CBS Lucy Madison reports of mass mailings and robo-calls falsely telling voters that they should not or could not vote in the June 5 Wisconsin recall election.
"(CBS News) As voters head to the polls Tuesday to decide the fate of Wisconsin Gov. Scott Walker, reports out of the state suggest that robocalls are being placed informing voters, falsely, they don't have to vote if they signed the recall petition.
There have also been reports of mailings going out to voters telling them they can't vote unless they did so in 2010, and of people going door-to-door telling voters they don't have to go to the polls if they signed the recall petition, both of which are also untrue."
Raw Story offers a disturbing national roundup of stories from numerous states whose Republican governments are pulling out all the stops to disenfranchise voters. One excerpt (from LAWeekly):
"In a brazen attempt to steal this fall's election, Florida's Republican lawmakers have outlawed voting on Sunday, an African-American tradition. Indeed, across the United States, from Montana to Maine and Texas to Tennessee, 41 states have recently passed or introduced laws to restrict voter registration and early voting, and generally limit suffrage.
It's the greatest show of racially fueled political chicanery since turn-of-the-century laws banned scores of African-Americans from casting ballots. More than 5 million voters — largely nonwhite — could be kept from the polls, according to New York University's Brennan Center for Justice:
'State governments across the country enacted an array of new laws that could make it significantly harder for as many as 5 million eligible Americans to vote. Some states require voters to show government-issued photo identification, often of a type that as many as one in ten voters do not have. Other states have cut back on early voting, a hugely popular innovation used by millions of Americans. Still others made it much more difficult for citizens to register to vote, a prerequisite for voting'. "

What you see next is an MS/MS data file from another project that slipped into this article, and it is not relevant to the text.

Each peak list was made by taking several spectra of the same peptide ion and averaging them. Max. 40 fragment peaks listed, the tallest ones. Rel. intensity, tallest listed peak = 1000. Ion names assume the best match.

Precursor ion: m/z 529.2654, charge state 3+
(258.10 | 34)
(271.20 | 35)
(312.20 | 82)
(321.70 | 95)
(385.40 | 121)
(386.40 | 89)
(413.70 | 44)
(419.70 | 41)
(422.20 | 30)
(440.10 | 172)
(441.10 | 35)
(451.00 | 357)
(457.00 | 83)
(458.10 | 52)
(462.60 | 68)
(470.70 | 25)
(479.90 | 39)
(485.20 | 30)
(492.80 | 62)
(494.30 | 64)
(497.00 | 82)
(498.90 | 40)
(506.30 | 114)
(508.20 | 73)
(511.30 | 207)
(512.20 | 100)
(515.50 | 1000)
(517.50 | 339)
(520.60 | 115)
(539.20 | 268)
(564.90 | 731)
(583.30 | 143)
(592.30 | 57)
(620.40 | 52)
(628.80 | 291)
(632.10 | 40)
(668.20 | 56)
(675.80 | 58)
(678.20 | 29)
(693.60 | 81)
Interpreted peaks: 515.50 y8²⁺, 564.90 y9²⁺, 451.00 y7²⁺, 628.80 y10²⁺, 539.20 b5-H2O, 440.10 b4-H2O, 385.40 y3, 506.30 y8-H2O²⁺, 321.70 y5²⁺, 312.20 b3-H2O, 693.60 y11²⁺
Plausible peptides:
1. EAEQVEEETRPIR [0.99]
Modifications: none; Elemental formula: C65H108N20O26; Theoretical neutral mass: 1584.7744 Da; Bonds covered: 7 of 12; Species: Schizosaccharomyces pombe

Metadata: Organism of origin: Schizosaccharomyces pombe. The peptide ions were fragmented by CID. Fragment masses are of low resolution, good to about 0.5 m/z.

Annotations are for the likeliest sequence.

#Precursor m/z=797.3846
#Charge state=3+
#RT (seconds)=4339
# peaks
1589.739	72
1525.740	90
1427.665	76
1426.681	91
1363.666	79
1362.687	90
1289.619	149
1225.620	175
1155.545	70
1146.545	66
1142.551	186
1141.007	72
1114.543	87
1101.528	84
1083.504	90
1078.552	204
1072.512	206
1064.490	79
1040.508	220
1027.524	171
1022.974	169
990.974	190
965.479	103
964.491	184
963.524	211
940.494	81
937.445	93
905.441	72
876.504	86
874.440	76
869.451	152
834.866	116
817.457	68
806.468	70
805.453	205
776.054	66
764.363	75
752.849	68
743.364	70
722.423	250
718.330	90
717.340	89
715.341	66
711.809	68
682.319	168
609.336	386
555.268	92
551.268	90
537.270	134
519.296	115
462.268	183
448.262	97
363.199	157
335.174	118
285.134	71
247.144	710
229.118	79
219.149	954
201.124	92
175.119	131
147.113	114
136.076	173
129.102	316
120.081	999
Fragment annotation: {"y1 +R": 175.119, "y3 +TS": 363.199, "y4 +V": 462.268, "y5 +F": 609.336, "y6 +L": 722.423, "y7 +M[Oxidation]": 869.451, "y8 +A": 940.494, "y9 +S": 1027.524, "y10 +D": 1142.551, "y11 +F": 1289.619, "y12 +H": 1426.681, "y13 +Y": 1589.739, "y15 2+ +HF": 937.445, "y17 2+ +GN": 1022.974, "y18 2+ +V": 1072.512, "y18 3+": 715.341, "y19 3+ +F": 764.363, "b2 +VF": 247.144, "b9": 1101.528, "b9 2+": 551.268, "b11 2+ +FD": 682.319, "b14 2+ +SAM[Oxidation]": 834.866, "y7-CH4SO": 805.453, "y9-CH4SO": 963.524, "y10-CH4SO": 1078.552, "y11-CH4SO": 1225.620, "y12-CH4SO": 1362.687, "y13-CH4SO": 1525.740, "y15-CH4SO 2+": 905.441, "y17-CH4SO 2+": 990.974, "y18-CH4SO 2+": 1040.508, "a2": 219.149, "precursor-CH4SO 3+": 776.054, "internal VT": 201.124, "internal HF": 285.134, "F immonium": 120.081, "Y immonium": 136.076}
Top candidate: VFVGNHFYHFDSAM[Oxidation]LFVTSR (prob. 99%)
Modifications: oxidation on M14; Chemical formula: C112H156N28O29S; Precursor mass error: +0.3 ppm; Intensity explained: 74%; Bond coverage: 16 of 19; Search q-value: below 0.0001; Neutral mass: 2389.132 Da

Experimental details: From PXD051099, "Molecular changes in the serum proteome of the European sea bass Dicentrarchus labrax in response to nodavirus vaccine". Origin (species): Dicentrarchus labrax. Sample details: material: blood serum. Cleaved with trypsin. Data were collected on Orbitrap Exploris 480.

Don't be caught off guard by voter suppression tactics. Go online and be sure that your voter registration is secure and that you will not be disenfranchised this November. Here are some handy links to information and resources:
FAQs About Voting, Smart Voter (League of Women Voters).
USA Gov. page on voting information, including a link to voter registration deadlines by state and easy-to-navigate information links to answers for frequently asked questions about voting, registration, voting from overseas, working on elections and trouble-shooting.
USA Gov Resources for voters
Brennan Center of Justice Election 2012, information for voters and resources for assistance with barriers to your right to vote.
Here is a 2008 video about voter suppression tactics which is depressingly prescient - it is a brief but thorough overview of the methods and traps used to suppress the legitimate right of American citizens to vote. Please watch and share: